‘Behind every horse, every pig or human being, there is the “idea horse,”  “idea pig,” and “idea human  being.”

Plato came to the conclusion that there must be a reality behind the “material world.” He called this reality the world of ideas; it contained the eternal and immutable “patterns” behind various phenomena we come across in nature. This remarkable view is known as Plato’s theory of ideas.’

Sophie’s World by Jostein Gaarder

On a perfectly lovely Sunday morning, my partner and I wandered into our favourite local cafe on Portobello Rd and sat down for coffee and our usual Sunday morning appraisal of the week we had just left behind us and the week that lay ahead. Stoking herself up for this conversation she went to the counter to order breakfast. I found us a table and gazed around the cafe in my usual way, taking random photo’s with my camera of a ‘Typical Sunday Morning in Local Cafe.’ Sad, I know, but it’s  kind of an obsession of mine, they tell me, to take photographs of absolutely everything, all the time.

What I didn’t realise at the time was that I was actually taking photographs of something I really needed to see. Something that was so foreign to me that I failed to recognise it. Something that, in reality, bore barely any resemblance to something I have lived with an idea of for over a decade.

In the book ‘Sophie’s world’, on the subject of Plato’s theory of ideas  Jostein Gaarder talks of the bakery and the way it can have gingerbread men, gingerbread horses, and gingerbread pigs because every bakery has more than one mold. That one mold is enough for each type of gingerbread cookie. Yes. But what happens when when you try to push a mere gingerbread human into the mold of a magnificent gingerbread horse?

Kind of what happened in this case, as it goes. It breaks and crumbles.

Awaiting my partner, my eye turned to a woman sitting opposite me, a little way across the room. She was eating breakfast, hungrily, her eyes were down and she was totally absorbed in the plate before her. An older woman, stylish, alone, crumpled and very slight in build, there was something about this woman that reminded me of someone I had once known, intimately, over a decade ago. Dismissing the idea that this might be her on the basis that the woman I had known hardly ever ‘ate’ anything, was tall, statuesque and broad shouldered and certainly wasn’t of this woman’s countenance in any way, I turned to my approaching coffee almost ready to forget what had caught my eye.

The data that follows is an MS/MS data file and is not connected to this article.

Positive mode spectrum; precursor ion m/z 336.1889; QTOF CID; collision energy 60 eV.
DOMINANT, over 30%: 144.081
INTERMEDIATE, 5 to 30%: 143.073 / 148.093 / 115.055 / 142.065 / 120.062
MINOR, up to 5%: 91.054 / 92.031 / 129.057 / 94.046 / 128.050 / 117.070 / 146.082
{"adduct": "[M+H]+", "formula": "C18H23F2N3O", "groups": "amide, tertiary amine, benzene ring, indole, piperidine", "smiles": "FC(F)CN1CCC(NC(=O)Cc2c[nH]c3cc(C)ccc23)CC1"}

Curious about that ‘something’ that reminded me of someone I had once known, I turned back, picked up my prescription dark glasses in order to see this woman more clearly – and saw her. No, I mean, I saw her. Maybe,for the first time ever.

Had she not told me this. Had other’s not warned me when I first met her that what I was seeing was a creature of my own creation. In my own defence I must add, not just my own creation – many had seen her the way I saw her. She was fairly legendary amongst certain circles. However, had this woman herself not laughed at me when I told her what I saw when I looked at her.

Now, if a ‘gingerbread woman’ projects herself in a particular way, behaves in a particular way and gets known-of in a particular way, then one might, just might, be forgiven for trying to squash her into the mold of a magnificent ‘gingerbread horse’, Not so?

But I’m making excuses for myself here, and it wont do.

As I gazed at this woman sitting across the room from me in that crowded cafe, as I absorbed her demeanour and processed all I was seeing, I  began to recognise certain gestures, expressions, a style and remnants of a ‘signature’ I had once known. Reality. Before me was the reality of someone about whom I had held ideas and who I had tried to contain in a mold into which she had never quite fitted.

When I wandered over to her with ‘Of all the cafes in all the towns why did you have to walk into mine  . . .’ she laughed. In her laughter I caught fleeting glimpses of the woman I had known. As I stood there laughing myself, I found myself talking to a person – not an idea. Not a concept. An actual woman. Someone I wasn’t sure I had ever seen clearly before . . .

Jostein Gaarder goes on to tell us that Plato found mathamatics very absorbing ‘because mathamatical states never change.’  He goes on to describe how one person might pick up a pine cone in a forest and say it is ‘completely round’ whereas someone else might argue that it is slightly flattened on one side. On the other hand, you can say with absolute certainty that the sum of the angles in a circle is 360 degrees. ( Of course, an ideal circle which might not exist in the real world but which you can certainly visualise. )

In short, Jostein says, we can only have inexact conceptions of things we perceive with our senses.


Well . . . I have to confess, my senses certainly had a lot to do with what I’d perceived ten years ago. Everyone said it, I came to suspect it and finally, ten years later, I came to see it. Returning to our table,  I gazed at the photo I had inadvertently taken of this woman in the cafe that Sunday. Finally, I could see.

So, it’s your turn now. How do you think other people perceive the ‘reality’ of you? If you want to drive yourself really crazy, ask yourself how you perceive the reality of yourself . . .